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Alternative Budget Moves Nova Scotia Forward, Not Back

by Canadian Centre For Policy Alternatives


HALIFAX – The Canadian Centre for Policy Alternatives – Nova Scotia released its 2012 alternative provincial budget today. In contrast to the Nova Scotia government’s 'back-to-balance' plan of across-the-board cuts, the Nova Scotia Alternative Budget 2012: Forward to Fairness makes strategic investments; and finds creative ways to save money and increase revenue.

“Our alternative budget puts the people of Nova Scotia at the centre,” says Christine Saulnier, CCPA-NS Director. “Budgets, like all public policies, are about choices, and we’ve chosen a path towards a more fair and equitable province where people have better access to education, jobs, and are able to share the province's collective resources.” A minimum “tax cut” to a few individuals does not have the same “bang for the buck” as the provision of public services to all of the residents of Nova Scotia.

The Nova Scotia Alternative Budget’s plan to move Nova Scotia “Forward to Fairness” include:

  • Strengthening primary healthcare by investing in ten 10 community health centres, 10 new nurse practitioners, and 12 more midwives;
  • Investing $45 million to begin to phase-in an Early Learning and Child Care System that is affordable and accessible;
  • Investing $14.5 million in special needs education and $6 million for African Nova Scotian and Aboriginal students;
  • Increasing the personal allowance for income assistance, creating new affordable housing stock, and supporting additional housing supports;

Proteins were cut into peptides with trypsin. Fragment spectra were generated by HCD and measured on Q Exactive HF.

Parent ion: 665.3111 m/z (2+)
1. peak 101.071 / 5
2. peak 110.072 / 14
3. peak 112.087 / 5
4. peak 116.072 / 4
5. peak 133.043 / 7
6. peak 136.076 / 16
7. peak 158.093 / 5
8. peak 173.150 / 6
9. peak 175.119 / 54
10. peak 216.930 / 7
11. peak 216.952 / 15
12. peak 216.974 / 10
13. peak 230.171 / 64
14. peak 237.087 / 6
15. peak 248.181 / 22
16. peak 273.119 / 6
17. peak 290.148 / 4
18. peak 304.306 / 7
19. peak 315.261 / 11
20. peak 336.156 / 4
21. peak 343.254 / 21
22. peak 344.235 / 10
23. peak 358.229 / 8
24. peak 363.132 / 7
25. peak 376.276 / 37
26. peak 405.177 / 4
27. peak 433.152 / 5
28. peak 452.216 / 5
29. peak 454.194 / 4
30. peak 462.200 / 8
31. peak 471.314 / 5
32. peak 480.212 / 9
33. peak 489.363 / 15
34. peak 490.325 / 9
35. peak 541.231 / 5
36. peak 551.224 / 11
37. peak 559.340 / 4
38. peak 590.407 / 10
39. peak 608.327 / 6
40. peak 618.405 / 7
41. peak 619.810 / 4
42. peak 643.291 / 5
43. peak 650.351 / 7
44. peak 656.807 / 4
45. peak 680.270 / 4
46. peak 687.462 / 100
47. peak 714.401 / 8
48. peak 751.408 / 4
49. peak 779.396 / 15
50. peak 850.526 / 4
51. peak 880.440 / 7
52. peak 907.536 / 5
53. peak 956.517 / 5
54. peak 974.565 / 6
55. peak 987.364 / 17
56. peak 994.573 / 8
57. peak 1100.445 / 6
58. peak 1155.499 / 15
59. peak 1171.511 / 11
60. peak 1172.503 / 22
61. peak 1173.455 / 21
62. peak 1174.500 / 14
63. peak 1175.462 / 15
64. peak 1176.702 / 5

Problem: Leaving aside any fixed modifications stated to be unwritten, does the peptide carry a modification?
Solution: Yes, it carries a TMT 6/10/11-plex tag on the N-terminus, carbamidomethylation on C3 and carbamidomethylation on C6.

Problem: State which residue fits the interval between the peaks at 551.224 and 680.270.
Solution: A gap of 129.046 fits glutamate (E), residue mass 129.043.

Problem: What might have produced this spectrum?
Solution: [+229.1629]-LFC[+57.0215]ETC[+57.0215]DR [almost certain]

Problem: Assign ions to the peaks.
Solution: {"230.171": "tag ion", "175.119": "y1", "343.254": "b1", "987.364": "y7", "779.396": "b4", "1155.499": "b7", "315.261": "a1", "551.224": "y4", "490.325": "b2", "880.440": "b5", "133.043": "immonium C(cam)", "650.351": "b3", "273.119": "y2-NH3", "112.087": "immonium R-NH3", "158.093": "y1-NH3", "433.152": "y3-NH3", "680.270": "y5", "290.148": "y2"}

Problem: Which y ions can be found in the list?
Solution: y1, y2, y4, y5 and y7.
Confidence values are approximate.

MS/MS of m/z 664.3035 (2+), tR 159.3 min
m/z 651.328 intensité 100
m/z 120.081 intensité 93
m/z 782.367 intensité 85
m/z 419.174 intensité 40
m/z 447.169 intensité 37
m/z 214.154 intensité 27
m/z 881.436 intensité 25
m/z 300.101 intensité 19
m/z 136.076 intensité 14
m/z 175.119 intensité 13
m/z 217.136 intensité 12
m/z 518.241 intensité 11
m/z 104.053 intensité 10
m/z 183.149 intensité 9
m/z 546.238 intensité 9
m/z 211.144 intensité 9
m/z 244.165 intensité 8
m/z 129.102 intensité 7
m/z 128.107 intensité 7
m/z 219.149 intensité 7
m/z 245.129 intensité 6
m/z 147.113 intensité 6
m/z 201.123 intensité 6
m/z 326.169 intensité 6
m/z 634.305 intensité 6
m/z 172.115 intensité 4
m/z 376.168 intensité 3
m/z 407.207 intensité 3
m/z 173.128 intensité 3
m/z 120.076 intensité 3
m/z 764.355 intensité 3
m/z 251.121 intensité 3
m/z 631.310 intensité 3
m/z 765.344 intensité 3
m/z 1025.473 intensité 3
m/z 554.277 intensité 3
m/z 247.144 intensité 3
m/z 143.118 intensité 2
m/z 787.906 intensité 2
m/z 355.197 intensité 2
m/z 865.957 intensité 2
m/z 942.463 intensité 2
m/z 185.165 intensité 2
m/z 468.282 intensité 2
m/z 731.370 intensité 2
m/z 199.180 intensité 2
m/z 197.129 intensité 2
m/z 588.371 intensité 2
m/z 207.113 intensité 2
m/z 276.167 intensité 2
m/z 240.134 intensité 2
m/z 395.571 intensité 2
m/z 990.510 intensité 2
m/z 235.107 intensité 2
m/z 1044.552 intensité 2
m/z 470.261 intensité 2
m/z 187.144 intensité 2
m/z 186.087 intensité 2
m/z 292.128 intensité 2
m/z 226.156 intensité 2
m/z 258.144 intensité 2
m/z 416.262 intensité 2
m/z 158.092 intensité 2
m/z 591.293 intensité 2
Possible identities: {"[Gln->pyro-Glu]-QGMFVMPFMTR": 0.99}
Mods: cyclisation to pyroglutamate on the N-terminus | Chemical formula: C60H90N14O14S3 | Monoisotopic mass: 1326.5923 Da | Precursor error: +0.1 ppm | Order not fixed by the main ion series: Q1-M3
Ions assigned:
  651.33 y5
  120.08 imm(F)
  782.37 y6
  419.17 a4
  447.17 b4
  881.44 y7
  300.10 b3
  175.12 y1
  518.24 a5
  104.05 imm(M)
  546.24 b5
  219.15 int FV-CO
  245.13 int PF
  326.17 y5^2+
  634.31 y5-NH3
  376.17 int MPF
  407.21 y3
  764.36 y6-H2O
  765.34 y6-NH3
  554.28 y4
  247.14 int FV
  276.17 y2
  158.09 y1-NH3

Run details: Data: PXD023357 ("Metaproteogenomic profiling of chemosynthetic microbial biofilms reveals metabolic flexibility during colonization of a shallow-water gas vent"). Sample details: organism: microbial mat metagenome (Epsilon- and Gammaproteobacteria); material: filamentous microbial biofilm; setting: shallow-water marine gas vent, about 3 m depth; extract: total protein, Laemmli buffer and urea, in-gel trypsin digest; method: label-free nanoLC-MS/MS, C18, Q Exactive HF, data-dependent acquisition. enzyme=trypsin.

• Reducing tuition fees for the Nova Scotia Community College by 50 percent;
  • Investing $30 million in water and wastewater infrastructure to ensure access to clean drinking water;
  • $20 million in start up funds to create a provincial transit system for rural Nova Scotia.

The provincial NDP government has taken an austerity approach to balance the budget in 2013-14 by cutting $772 million in public spending (over four years). Government spending impacts GDP growth and employment. The estimated impact of the government’s $772 million in cuts is the loss of well over 10,000 jobs. These job cuts will be compounded by federal public service cuts, estimated to result in 5,400 jobs cut in Atlantic Canada.

The alternative budget suggests the elimination of the annual deficit in 2015-2016, instead of 2013-14. It does not try to balance the budget to fit the timing of the electoral cycle. According to NSAB contributor and Economist, James Sawler, "This budget reflects the actual fiscal situation in Nova Scotia. Over the past 10 years, the province’s debt-to-GDP ratio and debt charges as a percentage of total government expenditures have decreased substantially."

“Austerity does not come for free,” continued Saulnier. “The alternative budget’s approach of investing in the people of our province is a balanced approach suited for long-term forward progress, instead of a short-sighted obsession with balancing the budget.”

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For more information, contact Christine Saulnier, CCPA-NS Director, (902) 477-1252 or 240-0926 (cell). The NSAB 2012 can be downloaded free at www.policyalternatives.ca. The CCPA is an independent, non-partisan research institute concerned with issues of social and economic justice.

 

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